What’s Wrong with Teacher Raises?

Should public-school teachers earn more? Sure. But if we’re going by the recent recommendation for a “Grand Bargain” from Hoover’s Eric Hanushek, we should pump the brakes. Because talking about increasing salaries for some teachers is ultimately not the primary conversation we should be having about America’s public schools. We’ve been talking about the history of teacher pay on the Tweeter and I’ll adapt some of the conversation here.

SAGLRROILYBYGTH are tired of hearing me say it, but I’ll keep saying it anyway: Teachers are not the problem when it comes to school performance. Discussions about “merit pay” and “underperforming teachers” have long distracted attention from the main issue in America’s divided public-education system.

Historically, the first curve ball in teacher pay comes from our assumption that teachers have always received (relatively) low pay. Dr. Hanushek (and others) assume that teaching attracts high-quality candidates “for love of kids, for feeling of social purpose, or for what-have-you.”

But in the first half of the 1800s, teachers expected to make a lot of money. Famous teachers–mostly men, but some women too–would open entrepreneurial schools, usually based on some sort of proprietary method of teaching. They would try to attract tuition-paying families.

For example, the most famous teacher in the early 1800s, Joseph Lancaster, assumed that his teaching would make him rich. As he told his daughter in a letter from Boston on July 14, 1819, he would soon buy a “small estate for thee” because his teaching would make him “rich and independent.”

Lecture flyer 1

Lancaster still hoped to make a pile in 1834.

What happened? The low quality of the teaching was not the thing that drove down teacher pay. The uncomfortable historic truth is that teacher pay was driven down by the inclusion of low-income students in publicly available tuition-free schools.

Once tuition was taken out of the picture, public schools struggled to find ways to pay teachers enough. First they tried to get children to do the teaching for free. It didn’t work, because as soon as children got some teaching skills, they took paid jobs as teachers.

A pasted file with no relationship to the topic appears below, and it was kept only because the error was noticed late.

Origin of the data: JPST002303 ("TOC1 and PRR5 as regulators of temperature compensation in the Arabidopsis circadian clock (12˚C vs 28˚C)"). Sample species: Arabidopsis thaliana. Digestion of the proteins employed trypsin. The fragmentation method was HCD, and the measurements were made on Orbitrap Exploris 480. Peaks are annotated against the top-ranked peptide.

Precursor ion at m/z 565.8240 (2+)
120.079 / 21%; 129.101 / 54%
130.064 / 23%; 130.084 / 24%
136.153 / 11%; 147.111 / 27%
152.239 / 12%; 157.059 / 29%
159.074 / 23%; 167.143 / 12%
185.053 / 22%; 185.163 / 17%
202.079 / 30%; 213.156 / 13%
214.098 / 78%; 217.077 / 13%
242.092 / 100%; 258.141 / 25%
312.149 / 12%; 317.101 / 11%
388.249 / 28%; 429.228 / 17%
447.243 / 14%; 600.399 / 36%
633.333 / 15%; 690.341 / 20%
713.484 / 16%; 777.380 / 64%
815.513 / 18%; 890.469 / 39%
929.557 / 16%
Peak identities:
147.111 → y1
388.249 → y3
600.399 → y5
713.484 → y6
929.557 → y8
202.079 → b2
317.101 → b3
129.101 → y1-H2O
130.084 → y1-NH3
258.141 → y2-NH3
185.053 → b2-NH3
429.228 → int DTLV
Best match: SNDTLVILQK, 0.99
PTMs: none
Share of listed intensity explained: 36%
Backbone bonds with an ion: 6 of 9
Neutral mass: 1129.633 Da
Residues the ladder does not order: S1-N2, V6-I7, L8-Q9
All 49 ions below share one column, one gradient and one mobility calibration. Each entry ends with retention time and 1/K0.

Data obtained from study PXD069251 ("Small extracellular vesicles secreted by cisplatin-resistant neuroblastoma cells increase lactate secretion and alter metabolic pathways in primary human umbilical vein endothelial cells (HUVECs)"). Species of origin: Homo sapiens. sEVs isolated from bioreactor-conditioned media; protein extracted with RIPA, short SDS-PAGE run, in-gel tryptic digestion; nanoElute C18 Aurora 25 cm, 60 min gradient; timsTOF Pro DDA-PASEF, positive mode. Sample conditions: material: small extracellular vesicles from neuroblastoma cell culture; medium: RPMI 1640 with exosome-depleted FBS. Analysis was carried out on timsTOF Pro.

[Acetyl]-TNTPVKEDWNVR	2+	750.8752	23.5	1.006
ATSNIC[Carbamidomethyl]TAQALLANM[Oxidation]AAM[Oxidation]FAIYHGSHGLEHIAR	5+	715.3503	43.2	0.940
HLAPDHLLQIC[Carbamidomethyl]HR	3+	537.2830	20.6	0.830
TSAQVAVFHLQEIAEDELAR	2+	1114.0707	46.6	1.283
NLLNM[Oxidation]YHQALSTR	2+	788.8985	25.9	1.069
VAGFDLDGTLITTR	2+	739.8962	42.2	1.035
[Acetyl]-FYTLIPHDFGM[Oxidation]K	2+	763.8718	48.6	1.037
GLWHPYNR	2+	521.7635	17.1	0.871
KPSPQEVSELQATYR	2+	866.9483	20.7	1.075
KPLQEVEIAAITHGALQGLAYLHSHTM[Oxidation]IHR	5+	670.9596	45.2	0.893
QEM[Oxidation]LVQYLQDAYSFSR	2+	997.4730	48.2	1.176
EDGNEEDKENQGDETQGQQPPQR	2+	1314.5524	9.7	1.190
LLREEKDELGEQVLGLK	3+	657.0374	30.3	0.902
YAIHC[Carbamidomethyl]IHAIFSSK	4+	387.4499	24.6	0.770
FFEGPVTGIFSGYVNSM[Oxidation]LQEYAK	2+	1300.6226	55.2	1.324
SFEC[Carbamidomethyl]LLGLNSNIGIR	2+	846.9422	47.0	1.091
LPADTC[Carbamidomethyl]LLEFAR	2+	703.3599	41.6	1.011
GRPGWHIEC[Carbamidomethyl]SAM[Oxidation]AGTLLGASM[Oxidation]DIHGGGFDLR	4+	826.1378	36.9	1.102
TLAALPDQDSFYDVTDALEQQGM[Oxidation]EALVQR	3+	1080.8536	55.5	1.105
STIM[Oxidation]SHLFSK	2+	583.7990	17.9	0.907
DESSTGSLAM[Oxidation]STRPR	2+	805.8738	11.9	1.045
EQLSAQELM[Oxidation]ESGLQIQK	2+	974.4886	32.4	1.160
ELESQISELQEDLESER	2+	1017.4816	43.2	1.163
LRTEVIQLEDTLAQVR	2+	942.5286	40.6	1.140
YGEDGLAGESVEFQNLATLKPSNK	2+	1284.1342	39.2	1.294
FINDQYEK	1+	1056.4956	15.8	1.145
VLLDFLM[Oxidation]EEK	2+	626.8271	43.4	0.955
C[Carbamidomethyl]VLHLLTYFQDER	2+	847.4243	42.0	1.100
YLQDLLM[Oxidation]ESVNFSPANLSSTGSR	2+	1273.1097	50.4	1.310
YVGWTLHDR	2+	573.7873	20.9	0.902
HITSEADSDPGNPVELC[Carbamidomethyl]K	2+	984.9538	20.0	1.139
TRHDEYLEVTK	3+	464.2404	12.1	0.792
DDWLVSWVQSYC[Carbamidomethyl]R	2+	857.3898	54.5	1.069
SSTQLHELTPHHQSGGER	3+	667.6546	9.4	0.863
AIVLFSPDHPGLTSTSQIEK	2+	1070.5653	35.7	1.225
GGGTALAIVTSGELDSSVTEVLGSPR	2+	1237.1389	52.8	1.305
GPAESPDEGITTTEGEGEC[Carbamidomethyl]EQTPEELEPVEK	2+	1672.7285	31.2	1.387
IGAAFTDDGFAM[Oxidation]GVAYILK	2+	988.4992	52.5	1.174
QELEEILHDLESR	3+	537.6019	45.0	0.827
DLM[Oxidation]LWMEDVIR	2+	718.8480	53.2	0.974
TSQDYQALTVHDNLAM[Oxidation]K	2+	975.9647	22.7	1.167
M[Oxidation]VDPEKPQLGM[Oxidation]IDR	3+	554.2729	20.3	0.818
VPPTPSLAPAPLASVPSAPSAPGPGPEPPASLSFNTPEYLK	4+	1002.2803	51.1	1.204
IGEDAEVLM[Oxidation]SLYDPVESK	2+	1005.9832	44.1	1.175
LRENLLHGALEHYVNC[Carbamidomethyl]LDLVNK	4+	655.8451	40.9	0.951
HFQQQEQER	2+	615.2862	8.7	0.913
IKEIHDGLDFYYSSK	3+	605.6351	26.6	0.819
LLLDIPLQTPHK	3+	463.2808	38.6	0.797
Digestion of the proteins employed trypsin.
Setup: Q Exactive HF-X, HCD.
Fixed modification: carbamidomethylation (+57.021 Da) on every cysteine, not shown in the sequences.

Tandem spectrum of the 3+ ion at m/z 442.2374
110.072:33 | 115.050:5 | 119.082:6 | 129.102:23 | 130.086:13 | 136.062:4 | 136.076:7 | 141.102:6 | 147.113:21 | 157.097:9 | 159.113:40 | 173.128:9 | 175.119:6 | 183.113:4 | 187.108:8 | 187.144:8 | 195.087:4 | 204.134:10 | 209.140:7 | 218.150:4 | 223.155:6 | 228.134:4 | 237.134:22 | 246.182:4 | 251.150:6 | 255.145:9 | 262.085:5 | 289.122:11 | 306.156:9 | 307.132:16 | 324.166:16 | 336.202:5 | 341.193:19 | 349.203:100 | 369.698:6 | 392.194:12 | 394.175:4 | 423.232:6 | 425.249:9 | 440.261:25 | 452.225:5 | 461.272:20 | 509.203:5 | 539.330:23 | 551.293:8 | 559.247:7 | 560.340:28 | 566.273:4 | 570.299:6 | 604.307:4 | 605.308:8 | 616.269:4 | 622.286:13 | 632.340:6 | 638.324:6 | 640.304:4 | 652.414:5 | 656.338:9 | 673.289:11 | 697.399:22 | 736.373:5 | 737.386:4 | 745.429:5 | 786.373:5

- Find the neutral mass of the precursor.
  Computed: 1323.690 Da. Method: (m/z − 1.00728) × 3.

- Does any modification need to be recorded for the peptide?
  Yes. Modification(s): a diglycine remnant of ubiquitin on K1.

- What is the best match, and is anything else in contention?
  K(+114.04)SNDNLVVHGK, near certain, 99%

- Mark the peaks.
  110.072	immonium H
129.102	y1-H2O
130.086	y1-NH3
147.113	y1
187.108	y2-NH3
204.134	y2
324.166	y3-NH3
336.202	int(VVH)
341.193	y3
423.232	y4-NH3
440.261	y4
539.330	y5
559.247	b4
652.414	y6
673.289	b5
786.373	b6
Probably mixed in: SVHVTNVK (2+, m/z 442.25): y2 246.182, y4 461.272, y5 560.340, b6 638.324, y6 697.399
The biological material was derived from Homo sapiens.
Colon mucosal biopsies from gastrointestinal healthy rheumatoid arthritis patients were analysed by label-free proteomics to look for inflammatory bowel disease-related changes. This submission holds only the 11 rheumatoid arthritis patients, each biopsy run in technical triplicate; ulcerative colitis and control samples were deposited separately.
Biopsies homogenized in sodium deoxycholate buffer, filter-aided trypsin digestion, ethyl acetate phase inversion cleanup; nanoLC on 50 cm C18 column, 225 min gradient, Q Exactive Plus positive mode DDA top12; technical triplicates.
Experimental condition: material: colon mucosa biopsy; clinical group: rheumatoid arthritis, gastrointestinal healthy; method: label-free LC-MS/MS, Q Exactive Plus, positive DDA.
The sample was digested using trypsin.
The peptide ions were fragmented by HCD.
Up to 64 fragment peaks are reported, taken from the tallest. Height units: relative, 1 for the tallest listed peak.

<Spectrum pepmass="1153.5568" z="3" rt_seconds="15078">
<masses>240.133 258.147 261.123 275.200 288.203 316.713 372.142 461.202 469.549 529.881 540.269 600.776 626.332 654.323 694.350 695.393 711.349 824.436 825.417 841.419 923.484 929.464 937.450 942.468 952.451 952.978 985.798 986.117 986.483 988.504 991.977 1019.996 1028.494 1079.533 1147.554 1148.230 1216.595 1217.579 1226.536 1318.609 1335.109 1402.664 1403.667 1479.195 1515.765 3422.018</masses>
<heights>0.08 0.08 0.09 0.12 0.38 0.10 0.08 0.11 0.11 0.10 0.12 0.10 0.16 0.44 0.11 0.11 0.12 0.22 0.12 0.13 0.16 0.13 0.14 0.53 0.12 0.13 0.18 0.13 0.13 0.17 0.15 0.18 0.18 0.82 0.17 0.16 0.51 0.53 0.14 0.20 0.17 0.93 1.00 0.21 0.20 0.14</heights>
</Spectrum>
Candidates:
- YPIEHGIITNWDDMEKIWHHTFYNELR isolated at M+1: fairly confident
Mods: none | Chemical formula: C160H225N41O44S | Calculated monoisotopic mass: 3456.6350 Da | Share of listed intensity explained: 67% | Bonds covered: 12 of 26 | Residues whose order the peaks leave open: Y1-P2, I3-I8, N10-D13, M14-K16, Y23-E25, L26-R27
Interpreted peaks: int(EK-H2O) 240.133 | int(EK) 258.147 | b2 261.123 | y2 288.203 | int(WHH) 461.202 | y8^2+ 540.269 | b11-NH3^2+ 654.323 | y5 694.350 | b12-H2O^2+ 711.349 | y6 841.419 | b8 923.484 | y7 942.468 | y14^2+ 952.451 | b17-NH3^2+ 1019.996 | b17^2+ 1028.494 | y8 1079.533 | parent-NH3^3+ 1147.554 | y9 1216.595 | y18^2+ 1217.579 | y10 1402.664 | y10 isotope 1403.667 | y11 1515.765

In the early 1800s, New York tried to solve this problem by FORCING children to teach for free until they were 21, pushing them into indentured servitude. (I know some teachers these days will say this sounds familiar…)

The problem historically has NOT been that most teachers have been willing to work for less. Rather, the problem has always been that governments—with good reason—wanted to provide education for all kids, regardless of their ability to pay.

That’s why Secretary DeVos’s recent pronouncements about public-school funding have been so grating, especially to historians.

Which gets us to Dr. Hanushek’s “Grand Bargain.” Historically, the bargain is flawed because it’s built on a faulty premise. Dr. Hanushek writes,

if the United States is to improve its schools, the available research indicates that the only feasible solution is to increase the overall effectiveness of our teachers.

That’s just not the case. Historically and today, the most obvious way to improve schools has not been to “increase the overall effectiveness of our teachers.” That’s not a bad goal, obviously, but it distracts attention from the proper conversation we should be having. Namely, the most obvious place to start–if we want to make public schools more effective–has been and will be to increase the overall affluence of our students.

When it comes down to it, the problem with Dr. Hanushek’s approach is not in the details. Rather, it is in the big picture. Too many reformers–smart ones and not-so-smart ones alike–try to tweak schools in order to make society more fair and equitable. I appreciate their goal and share it.